Are Quail Easy To Raise?
The past two years I have been trying my hand at raising baby quail for eggs. Now that I’ve learned a lot, I thought I’d share how to take care of baby quail and how to raise quail. Many of you know that three years ago, I set a goal for myself to start growing most of my own food. Many of you might remember this past summer when I got my chickens, soon after I discovered quail was another way I could keep my food local.
While I was learning about chickens, I also learned of quail which have a few unique attributes that really appealed to me. In my journey to grow my own food, I knew I had to design everything to minimize the work I put in while maximizing what I get out.
Now that I’m over 2 years in Quail I’ve come to appreciate how easy quail are. In short, quail are quiet, easy raise with minimal space requirement, they produce a lot of eggs and require little cleaning. Here are a few of the main highlights of why quail are so easy!
Quail lay more eggs per bird than chickens do. While their eggs are smaller, you get a lot more. While a chicken will lay around 200 eggs a year, quail will often lay upwards of 300 a year. I also found them to lay more in the winter unlike chickens that slow down in the winter some.
One of the biggest draws for me with quail is that from hatch to first egg is around 6 weeks! Compart that to chickens which don’t lay their first egg until their 6th month! This is a really big deal because you need to feed them during this lead up period and you’re spending money and time with no eggs in return. So quail are great if you want to get eggs sooner rather than later.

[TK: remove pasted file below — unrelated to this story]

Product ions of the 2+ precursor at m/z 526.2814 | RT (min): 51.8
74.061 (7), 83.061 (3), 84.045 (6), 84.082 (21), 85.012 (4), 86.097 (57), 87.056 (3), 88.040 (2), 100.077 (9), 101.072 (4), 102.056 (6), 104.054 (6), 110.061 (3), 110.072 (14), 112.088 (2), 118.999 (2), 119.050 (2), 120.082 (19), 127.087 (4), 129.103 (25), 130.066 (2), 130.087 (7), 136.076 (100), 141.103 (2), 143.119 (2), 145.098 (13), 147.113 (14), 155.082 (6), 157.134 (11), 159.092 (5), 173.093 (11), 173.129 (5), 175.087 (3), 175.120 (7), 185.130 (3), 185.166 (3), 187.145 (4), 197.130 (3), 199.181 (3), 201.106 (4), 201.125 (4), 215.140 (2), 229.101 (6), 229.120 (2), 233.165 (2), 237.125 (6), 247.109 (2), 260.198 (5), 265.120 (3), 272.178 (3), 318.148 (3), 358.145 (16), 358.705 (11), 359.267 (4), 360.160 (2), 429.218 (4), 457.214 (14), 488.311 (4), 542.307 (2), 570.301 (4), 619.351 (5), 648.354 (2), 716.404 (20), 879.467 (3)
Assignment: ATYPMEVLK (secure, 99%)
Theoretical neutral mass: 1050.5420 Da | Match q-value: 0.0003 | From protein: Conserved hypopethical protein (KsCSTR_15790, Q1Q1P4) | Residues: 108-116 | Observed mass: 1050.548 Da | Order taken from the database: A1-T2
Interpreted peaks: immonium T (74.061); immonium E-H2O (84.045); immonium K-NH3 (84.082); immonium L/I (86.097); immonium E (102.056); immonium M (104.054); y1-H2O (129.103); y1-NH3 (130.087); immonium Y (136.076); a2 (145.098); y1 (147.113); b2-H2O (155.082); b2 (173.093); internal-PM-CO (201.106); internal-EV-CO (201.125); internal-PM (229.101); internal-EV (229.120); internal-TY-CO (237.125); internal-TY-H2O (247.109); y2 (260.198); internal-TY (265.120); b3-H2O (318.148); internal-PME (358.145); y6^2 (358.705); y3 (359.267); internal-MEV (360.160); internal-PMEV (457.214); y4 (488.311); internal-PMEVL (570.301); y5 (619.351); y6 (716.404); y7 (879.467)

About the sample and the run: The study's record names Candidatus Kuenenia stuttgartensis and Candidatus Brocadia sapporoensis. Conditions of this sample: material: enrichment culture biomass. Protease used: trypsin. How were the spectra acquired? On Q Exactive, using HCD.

One thing that I really love about my quail is how quiet they are. While chickens are pretty quiet, except for a rooster, quail make almost no noise at all, even when startled. This is really good for raising quail in a city or in a small backyard. When I set mine up, most people didn’t know they were there even when they walked right by them. They barley make any chirping noises and that chirp doesn’t carry far at all.
I’m still amazed at how hands-off quail really are, they are super easy to raise. When I raised my chickens, I thought they were easy, I setup my feeders and waterers and on busy days at work, I didn’t have to worry. With Quail I worried even less. They don’t eat or drink a ton, they’re cold hardy, and they can be raised on wire mesh so the dropping falls out, literally cleaning the cage on its own.